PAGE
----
This is a photo of a resin driveway installed in Norwich by Norwich Resin Driveways

Introduction: In today’s construction industry, sustainability is a top priority. Incorporating eco-friendly practices is essential as we strive to reduce our environmental footprint. Tarmac recycling is a sustainable solution gaining traction in new build construction projects. It conserves valuable resources, minimises waste, and lowers carbon emissions. In this blog post, Norwich Resin Driveways will delve into the significance of tarmac recycling in new construction and how it contributes to a greener, more sustainable future.


The Challenge of Construction Waste

Traditional construction practices, including old asphalt and tarmac materials, often generate significant waste. Disposing of such waste in landfills can be costly and environmentally damaging. Tarmac recycling offers a viable alternative to mitigate these challenges.


The Benefits of Tarmac Recycling

  • Resource Conservation: Tarmac recycling allows us to reuse existing materials, reducing the demand for new aggregates and bitumen. This conserves valuable natural resources.
  • Energy Savings: Producing new tarmac materials requires substantial energy input. Recycling tarmac significantly reduces energy consumption in the manufacturing process.
  • Waste Reduction: By diverting old tarmac from landfills, tarmac recycling minimises construction waste, contributing to a cleaner and healthier environment.
  • Lower Carbon Footprint: The energy savings and reduced waste associated with tarmac recycling result in fewer greenhouse gas emissions, aligning with our climate goals.
  • Cost-Effective: Tarmac recycling can be a cost-effective option, eliminating the need to purchase new materials and reducing disposal expenses.


Tarmac Recycling Techniques

Several techniques are used in tarmac recycling, depending on the condition and type of materials:

  • Cold In-Place Recycling (CIR): This method involves milling the old tarmac, mixing it with a recycling agent, and relaying it without heating. It’s suitable for moderately deteriorated surfaces.
  • Hot In-Place Recycling (HIR): HIR involves heating the existing tarmac, mixing it with new material, and then reapplying it. This method is used for more severely damaged surfaces.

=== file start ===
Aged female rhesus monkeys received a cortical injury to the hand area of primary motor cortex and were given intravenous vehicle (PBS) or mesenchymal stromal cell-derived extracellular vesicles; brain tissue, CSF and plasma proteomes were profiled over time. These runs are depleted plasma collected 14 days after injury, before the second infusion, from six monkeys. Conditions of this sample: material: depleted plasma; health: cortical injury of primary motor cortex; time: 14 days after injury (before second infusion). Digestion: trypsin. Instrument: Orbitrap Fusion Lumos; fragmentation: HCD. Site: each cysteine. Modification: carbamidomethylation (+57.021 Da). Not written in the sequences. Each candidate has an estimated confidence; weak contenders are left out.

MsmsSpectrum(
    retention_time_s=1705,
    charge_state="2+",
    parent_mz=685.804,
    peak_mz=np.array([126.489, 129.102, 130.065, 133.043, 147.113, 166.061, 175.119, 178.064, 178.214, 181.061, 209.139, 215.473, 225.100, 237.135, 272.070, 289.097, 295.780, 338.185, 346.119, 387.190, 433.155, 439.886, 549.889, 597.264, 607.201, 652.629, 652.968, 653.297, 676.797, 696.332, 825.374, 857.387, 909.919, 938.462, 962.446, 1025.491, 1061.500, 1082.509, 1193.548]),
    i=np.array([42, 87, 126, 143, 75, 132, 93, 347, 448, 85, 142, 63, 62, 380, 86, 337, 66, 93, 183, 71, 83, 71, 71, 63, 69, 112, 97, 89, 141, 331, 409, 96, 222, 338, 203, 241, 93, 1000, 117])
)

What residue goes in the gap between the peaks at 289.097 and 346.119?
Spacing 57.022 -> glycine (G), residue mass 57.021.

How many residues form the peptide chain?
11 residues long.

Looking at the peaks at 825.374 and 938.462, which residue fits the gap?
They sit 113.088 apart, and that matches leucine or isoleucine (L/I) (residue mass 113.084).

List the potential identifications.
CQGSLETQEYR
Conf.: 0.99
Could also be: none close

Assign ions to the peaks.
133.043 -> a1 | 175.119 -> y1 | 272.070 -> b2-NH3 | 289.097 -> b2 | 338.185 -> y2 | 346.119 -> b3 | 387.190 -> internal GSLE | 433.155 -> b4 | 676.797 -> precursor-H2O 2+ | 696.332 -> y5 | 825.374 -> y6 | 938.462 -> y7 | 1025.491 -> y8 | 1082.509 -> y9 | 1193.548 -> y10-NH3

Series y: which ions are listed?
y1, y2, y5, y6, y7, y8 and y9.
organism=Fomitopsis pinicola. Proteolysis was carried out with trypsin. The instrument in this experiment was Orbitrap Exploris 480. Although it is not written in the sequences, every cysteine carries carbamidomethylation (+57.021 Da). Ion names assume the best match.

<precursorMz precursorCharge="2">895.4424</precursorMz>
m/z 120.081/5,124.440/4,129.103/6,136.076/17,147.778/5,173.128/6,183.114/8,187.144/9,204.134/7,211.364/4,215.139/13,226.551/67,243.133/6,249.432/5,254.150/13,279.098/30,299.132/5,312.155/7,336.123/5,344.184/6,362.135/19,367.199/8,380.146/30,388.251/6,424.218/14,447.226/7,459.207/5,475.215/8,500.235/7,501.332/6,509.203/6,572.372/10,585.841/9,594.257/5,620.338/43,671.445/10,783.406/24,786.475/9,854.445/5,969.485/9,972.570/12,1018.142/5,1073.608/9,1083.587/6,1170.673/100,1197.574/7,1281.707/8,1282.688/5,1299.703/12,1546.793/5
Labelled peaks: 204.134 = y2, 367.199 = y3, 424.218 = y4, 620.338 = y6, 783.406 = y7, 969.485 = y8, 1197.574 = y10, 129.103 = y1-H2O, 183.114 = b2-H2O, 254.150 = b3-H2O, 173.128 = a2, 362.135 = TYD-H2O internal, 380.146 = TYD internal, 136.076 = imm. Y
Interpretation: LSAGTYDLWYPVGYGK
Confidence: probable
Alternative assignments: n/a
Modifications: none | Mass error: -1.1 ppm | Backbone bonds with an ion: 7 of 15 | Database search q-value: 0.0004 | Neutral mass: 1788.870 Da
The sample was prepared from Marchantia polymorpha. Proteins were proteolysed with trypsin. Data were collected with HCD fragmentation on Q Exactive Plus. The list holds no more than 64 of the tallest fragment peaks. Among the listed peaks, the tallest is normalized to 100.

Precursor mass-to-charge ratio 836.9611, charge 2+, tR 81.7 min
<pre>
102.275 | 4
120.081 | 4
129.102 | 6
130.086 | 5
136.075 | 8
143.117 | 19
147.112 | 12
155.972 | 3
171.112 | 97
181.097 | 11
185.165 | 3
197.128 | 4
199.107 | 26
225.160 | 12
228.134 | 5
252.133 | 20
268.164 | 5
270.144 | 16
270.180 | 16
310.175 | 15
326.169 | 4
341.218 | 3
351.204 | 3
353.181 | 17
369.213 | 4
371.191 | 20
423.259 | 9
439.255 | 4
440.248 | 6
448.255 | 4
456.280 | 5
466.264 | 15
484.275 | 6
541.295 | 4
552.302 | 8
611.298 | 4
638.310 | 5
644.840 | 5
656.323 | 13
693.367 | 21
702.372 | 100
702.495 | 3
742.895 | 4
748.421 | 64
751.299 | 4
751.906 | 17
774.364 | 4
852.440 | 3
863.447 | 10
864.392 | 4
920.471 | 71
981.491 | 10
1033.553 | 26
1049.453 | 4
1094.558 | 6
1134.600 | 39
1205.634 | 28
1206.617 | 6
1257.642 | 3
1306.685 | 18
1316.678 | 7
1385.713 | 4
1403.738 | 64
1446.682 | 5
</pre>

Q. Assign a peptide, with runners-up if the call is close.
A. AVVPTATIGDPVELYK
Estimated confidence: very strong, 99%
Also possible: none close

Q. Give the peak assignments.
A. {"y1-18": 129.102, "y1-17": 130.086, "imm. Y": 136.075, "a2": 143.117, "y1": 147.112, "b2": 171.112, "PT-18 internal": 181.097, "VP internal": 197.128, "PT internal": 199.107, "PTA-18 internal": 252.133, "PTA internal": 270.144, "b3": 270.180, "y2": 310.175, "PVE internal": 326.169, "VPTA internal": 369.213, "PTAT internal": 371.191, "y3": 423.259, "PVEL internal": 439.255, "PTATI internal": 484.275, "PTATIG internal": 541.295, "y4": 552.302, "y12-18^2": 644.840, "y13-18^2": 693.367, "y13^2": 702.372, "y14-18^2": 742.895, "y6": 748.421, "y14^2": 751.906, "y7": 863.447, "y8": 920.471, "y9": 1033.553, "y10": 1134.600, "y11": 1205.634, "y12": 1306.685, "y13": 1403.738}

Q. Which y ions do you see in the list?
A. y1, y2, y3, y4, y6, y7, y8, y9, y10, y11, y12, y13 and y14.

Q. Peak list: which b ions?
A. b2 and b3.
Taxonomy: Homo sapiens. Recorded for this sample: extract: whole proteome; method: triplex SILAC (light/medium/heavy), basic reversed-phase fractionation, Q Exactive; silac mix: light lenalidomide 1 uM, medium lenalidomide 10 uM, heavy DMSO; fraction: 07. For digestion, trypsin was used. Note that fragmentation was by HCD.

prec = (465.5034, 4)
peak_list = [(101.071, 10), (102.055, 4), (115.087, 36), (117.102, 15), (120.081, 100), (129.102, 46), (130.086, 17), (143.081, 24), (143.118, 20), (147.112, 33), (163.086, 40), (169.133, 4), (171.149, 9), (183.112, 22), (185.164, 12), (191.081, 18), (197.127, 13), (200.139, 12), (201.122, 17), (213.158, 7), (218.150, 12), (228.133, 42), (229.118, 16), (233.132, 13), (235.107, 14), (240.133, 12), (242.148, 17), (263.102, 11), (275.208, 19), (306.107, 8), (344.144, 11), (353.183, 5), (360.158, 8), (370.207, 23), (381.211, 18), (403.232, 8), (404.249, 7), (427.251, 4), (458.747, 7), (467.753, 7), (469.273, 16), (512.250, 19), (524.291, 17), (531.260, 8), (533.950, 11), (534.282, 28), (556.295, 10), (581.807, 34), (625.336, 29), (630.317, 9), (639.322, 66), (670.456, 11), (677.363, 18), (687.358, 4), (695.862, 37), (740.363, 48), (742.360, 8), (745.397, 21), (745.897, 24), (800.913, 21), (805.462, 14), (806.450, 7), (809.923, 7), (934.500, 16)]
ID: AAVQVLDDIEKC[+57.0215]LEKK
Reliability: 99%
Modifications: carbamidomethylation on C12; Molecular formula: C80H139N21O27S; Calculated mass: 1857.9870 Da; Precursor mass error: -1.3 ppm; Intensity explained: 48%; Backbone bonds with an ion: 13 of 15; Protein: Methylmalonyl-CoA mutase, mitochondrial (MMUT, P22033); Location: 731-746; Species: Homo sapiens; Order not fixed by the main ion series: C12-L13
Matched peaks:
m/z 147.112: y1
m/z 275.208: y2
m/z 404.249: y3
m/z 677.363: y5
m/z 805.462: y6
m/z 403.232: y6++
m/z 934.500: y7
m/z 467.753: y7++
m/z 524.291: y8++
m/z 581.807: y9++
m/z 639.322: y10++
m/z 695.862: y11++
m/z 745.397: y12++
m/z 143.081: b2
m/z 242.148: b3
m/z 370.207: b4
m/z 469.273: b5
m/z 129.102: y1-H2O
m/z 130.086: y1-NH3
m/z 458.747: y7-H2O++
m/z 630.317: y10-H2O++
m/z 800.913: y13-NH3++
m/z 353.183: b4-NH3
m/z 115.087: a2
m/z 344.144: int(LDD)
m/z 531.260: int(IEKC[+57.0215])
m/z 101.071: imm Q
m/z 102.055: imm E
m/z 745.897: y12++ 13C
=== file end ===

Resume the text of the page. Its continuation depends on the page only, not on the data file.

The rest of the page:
• Full-Depth Reclamation (FDR): FDR is suitable for completely reconstructing roads or pavements. It involves mixing old tarmac with the underlying materials, often cement, to create a stable base.
  • Overlay Recycling: In this method, a new layer of tarmac is placed over the existing surface, incorporating the old material into the new layer.


Sustainable New Build Construction

Incorporating tarmac recycling into new build construction aligns with sustainable building practices. Here’s how it contributes to a more eco-friendly construction process:

  • Reduced Environmental Impact: Tarmac recycling minimises the extraction of raw materials and reduces waste disposal, lessening the environmental impact of construction projects.
  • Cost Savings: Over time, tarmac recycling can save costs, making it an economically viable option for construction companies.
  • Regulatory Compliance: Embracing sustainable practices ensures compliance with evolving environmental regulations and demonstrates a commitment to responsible construction.


Conclusion: Tarmac recycling is a sustainable solution promising for new build construction projects. Norwich Resin Driveways encourages construction professionals and builders to explore the possibilities of tarmac recycling, contributing to a greener, more sustainable construction industry. By adopting eco-friendly practices like tarmac recycling, we can reduce our environmental footprint and pave the way for a more sustainable future.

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